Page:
Below the park the Henry’s Fork flows for a few more miles before reaching Riverside Campground. After passing Riverside Campground the river enters Cardiac Canyon. This canyon provides tremendous pocket water fishing for nearly 8 miles before reaching Upper and Lower Mesa Falls. If you float this section know what you are doing.

From the Riverside Campground downstream to the confluence of Warm River, the Henry’s Fork drops about 1000 feet in elevation. This includes about 15 miles of water. Most of this area is inaccessible and requires some hiking into a steep canyon. The water is very similar to the Box Canyon and you fish it much the same way.

After the Henry’s Fork cascades over Mesa Falls it slows down its pace The river flows for several miles before reaching the confluence of the Warm River. Brown trout and a small population of Yellowstone Cutthroats join the population of rainbows below Mesa Falls. Much of this stretch is accessible from a road that runs along the north bank of the river.

Below Warm River the Henry’s Fork takes on a different look with more defined pools, runs and riffles. After joining the Warm River the Henry’s Fork flows for several more miles before reaching Ashton Reservoir. The access is very good and most of the water is wadable. This section of Henry’s Fork has a large population of trout, but since it isn’t under the protection of special regulations many of the fish run small, there are some big ones however so always be ready. This section is also an easy float.

Below Ashton Reservoir is another tail-water section worth fishing. The seven-mile area from Ashton Dam to Chester Reservoir is an excellent tail-water fishery. The hatches here are very dependable and receive lighter pressure than the upper parts of the river.

The section of the Henry’s Fork below Chester Reservoir is a good section of river but has more limited access. Some quality fish are found throughout this stretch of river.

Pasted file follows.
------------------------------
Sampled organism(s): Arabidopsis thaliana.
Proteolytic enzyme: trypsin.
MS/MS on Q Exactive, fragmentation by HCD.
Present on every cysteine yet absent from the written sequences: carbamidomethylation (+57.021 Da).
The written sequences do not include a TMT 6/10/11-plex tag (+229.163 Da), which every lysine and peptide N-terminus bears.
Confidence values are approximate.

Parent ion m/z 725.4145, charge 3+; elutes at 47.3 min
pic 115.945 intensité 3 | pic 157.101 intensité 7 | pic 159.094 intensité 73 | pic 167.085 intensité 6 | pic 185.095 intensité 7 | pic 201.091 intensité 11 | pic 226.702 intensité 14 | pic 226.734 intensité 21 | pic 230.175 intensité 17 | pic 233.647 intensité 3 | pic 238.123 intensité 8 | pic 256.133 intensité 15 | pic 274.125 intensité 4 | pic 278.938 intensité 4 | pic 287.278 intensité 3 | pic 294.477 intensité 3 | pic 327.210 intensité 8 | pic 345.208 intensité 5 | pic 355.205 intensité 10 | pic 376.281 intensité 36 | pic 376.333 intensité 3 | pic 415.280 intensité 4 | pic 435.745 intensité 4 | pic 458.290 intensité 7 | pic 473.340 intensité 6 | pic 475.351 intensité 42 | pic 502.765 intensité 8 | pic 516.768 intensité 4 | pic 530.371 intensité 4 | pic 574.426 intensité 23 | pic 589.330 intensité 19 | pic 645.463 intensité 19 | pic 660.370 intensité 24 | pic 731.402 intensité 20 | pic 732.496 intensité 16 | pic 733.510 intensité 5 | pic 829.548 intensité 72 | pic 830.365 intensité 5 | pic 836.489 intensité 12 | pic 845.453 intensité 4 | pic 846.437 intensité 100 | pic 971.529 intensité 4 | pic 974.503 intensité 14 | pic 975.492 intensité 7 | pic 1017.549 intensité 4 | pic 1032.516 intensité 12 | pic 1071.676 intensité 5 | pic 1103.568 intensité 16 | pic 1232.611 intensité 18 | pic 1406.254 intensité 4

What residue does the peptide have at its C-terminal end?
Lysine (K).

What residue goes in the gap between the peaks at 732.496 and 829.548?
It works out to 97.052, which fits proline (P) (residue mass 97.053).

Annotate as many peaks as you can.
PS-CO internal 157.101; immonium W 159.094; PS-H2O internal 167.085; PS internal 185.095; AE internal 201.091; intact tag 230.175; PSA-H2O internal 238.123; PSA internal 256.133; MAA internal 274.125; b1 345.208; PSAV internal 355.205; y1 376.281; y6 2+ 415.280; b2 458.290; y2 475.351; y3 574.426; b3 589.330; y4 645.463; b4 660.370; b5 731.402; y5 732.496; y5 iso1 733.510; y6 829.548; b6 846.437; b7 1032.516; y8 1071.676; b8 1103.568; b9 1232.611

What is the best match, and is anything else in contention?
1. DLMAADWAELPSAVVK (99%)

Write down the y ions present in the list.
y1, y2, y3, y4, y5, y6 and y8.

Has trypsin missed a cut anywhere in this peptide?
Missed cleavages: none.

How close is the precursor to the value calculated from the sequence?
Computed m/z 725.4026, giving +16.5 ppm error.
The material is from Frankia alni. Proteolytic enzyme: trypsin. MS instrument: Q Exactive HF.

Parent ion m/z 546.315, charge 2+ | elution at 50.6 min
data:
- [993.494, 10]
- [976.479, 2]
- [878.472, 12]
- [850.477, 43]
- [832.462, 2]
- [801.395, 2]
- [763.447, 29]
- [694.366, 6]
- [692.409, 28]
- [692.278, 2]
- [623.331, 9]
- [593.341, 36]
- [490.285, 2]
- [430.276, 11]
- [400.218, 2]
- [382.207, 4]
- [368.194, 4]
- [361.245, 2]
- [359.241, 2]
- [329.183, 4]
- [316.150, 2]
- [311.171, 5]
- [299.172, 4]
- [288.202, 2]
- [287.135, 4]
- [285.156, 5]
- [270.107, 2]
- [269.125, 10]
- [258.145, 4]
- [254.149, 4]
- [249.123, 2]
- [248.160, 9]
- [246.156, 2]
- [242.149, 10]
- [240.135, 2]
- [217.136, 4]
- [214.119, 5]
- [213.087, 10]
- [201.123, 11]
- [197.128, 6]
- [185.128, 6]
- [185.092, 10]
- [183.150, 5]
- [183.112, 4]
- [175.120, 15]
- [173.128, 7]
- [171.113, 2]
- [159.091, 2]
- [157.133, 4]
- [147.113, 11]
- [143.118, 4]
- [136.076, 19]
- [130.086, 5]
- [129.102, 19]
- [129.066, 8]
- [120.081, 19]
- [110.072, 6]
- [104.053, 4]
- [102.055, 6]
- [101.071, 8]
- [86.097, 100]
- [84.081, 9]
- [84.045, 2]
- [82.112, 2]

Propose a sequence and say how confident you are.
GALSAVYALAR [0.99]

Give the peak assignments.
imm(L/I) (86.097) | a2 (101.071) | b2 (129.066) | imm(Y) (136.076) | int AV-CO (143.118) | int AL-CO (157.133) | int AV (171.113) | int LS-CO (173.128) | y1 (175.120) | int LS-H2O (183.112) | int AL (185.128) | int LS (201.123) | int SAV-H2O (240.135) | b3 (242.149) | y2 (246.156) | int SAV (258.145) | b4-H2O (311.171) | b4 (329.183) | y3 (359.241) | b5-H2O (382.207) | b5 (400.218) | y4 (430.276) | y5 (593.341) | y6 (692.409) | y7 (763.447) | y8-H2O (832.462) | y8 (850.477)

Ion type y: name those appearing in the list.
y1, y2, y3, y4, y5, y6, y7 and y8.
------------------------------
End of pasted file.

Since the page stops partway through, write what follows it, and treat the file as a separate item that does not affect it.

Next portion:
Access to Henry’s Fork River can be found along Route 20, Route 47, and other side roads along the river. There are several areas to fish along the river that are clearly marked.

Henry’s Fork Rods and Reels:
All-Purpose Rod:  Diesel 590-4 All-Purpose Trout
Streamer Rod:  Diesel 690-4 Streamer Rod
Trout Spey:  Diesel 5110-4 Trout Spey/Switch
Single Hand Fly Reel:  Diesel 5/6 Fly Reel
Trout Spey Fly Reel:  Diesel 7/8 Fly Reel
Leaders/Tippet:  0-5x

Flies: 
Nymphs:
– Various All-Purpose Nymph patterns
– BH Pheasant Tails
– Midges
– BH Hare’s Ears

Streamers:
-Buggers
– Leeches
– Zonkers
– Small Intruder style flies

Dry Flies:
– Elk Hair Caddis
– Parachute Adams
– Stimulators
– Hoppers

North Platte, Wyoming

Biggest Rainbows and Browns in the lower 48

Wyoming’s North Platte River is one of the best trout rivers in the United States, with an average of 5,000-plus fish per fishable mile of water. These waters provide a fly-fishing experience that is unique. It fishes well in April and November when most of the lodges in the Rockies are closed. The lodge we use, the North Platte Lodge, lies just above the banks of, and has access to, a 14-mile stretch of river that is almost entirely privately held. Trout from the North Platte are famous for being tremendous, acrobatic fighters. Many of the rainbows and browns are in the 5 to 6 pound class, testing not only your skill but your courage, as well. The fishing is both surface and subsurface. If the weather cooperates, there is superb top water action. The owners and guides for this trip are terrific. They’ll take care of you and put you onto plenty of fish. This is a great value – price includes five nights’ lodging, fishing license, flies, leaders, tippets, guided days on the North Platte and two private creeks, and transportation from Casper airport to the lodge. If you’ve ever dreamed about catching big fish, this is a spot to consider, especially if you have an itch to throw a line in the early or late season.